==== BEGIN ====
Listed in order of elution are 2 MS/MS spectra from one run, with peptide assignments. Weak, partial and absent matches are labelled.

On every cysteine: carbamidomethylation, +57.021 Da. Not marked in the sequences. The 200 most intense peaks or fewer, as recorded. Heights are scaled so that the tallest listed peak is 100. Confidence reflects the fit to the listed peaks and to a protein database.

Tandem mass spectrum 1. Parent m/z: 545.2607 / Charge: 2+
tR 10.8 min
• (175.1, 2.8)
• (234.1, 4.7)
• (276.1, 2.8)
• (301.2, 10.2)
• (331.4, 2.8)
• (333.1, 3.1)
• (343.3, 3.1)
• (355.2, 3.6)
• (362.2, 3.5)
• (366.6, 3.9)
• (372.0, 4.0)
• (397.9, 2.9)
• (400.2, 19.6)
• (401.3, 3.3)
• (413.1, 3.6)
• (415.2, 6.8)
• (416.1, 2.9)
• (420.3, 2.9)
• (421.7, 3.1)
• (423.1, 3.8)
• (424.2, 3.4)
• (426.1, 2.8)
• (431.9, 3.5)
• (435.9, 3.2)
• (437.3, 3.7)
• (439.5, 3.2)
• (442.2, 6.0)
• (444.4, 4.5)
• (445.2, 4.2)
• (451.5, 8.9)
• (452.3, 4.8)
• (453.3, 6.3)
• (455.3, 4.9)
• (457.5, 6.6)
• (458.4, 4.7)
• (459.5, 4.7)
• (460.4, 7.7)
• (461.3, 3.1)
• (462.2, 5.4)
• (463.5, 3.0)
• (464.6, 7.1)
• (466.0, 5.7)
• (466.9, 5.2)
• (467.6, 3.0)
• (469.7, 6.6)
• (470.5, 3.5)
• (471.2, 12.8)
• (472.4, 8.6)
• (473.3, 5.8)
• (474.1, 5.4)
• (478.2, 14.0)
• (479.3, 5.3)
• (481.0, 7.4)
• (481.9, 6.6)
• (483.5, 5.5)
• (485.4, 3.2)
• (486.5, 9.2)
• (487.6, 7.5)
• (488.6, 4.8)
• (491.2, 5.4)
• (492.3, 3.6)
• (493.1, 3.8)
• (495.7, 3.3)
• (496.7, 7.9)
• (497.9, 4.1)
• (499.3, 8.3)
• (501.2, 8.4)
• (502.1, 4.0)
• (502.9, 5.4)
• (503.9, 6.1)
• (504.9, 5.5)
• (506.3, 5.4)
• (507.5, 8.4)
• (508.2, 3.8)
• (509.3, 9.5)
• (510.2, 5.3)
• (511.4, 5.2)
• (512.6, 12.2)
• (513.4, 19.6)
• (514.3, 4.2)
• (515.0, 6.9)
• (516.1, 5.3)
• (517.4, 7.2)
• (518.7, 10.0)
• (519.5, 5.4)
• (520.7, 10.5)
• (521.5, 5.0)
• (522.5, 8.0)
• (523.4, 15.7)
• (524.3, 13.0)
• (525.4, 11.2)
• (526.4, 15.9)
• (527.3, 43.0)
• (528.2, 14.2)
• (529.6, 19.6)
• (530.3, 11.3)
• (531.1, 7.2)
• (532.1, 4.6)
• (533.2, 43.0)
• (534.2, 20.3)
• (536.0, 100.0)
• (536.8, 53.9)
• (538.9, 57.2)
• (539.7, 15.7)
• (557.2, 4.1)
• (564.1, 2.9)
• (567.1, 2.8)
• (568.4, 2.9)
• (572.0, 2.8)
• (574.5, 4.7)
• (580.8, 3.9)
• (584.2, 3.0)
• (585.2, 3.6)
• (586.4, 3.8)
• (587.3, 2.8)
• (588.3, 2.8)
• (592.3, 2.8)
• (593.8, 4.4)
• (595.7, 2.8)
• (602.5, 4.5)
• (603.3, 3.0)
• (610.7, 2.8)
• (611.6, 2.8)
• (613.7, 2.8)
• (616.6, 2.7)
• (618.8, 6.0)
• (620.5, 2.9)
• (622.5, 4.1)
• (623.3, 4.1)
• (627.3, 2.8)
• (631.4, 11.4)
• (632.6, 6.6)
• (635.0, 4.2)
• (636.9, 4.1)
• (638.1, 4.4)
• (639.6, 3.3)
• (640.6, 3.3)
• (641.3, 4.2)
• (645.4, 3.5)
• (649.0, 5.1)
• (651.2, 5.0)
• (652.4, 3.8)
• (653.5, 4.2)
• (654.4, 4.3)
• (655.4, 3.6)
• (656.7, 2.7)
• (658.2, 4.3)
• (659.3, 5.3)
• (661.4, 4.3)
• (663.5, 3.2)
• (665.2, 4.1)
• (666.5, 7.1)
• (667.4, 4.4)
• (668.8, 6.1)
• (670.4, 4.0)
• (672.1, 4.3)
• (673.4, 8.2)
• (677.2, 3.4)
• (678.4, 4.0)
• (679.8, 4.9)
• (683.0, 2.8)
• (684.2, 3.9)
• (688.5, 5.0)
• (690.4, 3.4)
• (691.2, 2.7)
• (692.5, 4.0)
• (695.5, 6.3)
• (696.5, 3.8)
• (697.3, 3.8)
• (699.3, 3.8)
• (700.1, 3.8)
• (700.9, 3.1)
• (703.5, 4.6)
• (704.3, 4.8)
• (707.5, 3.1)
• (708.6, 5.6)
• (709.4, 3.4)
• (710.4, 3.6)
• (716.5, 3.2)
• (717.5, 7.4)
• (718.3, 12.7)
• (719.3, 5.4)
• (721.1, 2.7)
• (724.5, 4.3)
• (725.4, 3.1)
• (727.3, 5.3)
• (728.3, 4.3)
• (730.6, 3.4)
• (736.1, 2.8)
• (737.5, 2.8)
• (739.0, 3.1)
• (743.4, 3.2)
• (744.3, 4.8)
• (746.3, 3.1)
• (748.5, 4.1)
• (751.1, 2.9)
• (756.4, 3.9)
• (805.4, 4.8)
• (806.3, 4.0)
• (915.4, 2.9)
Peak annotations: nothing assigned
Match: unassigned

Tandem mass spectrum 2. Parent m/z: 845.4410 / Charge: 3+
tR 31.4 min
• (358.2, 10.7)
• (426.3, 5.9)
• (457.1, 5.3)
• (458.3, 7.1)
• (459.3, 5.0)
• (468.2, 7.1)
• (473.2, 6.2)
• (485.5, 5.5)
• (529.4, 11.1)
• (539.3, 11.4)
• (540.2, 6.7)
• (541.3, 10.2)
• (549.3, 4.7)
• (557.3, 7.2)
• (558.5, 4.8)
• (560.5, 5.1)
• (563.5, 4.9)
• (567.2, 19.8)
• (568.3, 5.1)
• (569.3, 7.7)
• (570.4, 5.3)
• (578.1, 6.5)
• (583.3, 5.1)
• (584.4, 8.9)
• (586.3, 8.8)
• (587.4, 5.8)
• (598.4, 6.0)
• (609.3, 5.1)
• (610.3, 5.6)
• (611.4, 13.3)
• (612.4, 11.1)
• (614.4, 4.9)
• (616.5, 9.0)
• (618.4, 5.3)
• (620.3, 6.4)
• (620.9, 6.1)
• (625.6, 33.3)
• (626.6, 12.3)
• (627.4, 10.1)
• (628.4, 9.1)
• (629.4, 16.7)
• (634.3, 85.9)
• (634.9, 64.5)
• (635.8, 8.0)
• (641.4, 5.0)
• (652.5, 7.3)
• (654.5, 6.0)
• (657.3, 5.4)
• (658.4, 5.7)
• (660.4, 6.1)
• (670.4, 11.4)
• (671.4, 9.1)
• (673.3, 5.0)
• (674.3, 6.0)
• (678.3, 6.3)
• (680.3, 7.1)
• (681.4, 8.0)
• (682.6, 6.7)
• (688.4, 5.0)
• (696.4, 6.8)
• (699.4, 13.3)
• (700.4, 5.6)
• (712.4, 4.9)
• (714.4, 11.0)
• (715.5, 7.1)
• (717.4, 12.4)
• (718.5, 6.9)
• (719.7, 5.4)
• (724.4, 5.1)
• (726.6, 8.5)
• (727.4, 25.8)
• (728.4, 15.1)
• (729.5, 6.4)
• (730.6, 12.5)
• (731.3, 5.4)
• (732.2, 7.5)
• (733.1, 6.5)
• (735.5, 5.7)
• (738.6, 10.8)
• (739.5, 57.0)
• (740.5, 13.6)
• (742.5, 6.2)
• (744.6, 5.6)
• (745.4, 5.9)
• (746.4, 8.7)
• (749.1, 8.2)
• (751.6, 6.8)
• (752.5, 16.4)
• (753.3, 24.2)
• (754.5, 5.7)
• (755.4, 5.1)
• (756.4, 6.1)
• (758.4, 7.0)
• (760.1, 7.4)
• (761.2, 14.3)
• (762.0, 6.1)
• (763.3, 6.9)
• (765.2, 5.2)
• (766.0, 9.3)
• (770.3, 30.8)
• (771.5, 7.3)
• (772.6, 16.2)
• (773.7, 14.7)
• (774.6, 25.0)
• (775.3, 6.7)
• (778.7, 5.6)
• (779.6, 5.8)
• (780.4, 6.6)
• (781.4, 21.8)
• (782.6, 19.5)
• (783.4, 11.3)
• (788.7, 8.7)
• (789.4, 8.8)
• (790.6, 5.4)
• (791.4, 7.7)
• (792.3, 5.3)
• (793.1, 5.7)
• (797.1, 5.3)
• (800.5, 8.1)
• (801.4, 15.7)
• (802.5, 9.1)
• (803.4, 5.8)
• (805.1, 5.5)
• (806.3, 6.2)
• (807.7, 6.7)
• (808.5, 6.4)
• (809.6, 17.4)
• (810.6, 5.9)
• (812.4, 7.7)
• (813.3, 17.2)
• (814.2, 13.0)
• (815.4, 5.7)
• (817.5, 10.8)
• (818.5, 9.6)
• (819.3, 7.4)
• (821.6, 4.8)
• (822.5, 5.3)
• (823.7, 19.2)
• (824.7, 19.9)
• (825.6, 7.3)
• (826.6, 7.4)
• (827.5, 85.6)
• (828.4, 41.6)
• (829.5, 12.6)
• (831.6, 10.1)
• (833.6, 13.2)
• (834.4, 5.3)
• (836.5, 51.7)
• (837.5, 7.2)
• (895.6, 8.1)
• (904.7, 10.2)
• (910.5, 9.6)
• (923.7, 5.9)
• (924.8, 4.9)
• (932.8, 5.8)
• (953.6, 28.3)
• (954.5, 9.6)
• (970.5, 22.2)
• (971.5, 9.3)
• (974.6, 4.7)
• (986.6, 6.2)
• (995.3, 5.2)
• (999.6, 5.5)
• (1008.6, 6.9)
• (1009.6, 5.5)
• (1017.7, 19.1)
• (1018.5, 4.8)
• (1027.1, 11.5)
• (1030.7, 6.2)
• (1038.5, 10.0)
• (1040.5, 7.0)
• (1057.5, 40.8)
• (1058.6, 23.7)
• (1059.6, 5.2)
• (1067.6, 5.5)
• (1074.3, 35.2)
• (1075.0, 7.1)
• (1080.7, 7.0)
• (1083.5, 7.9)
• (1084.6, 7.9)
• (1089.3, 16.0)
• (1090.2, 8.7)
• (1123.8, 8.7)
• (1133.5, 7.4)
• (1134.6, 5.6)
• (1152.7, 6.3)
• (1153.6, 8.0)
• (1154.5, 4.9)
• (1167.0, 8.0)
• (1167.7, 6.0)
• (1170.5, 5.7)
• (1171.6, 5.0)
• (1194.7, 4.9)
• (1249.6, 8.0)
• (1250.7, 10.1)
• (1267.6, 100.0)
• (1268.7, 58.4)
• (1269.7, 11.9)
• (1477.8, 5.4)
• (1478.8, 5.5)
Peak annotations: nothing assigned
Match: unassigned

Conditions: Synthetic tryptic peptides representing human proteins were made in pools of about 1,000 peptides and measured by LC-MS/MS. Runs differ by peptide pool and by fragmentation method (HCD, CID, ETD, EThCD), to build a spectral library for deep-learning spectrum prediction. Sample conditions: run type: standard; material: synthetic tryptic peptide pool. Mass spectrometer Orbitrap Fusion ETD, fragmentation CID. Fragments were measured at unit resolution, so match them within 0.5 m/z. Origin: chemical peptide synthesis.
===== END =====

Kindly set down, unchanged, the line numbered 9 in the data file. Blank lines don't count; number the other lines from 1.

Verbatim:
• (331.4, 2.8)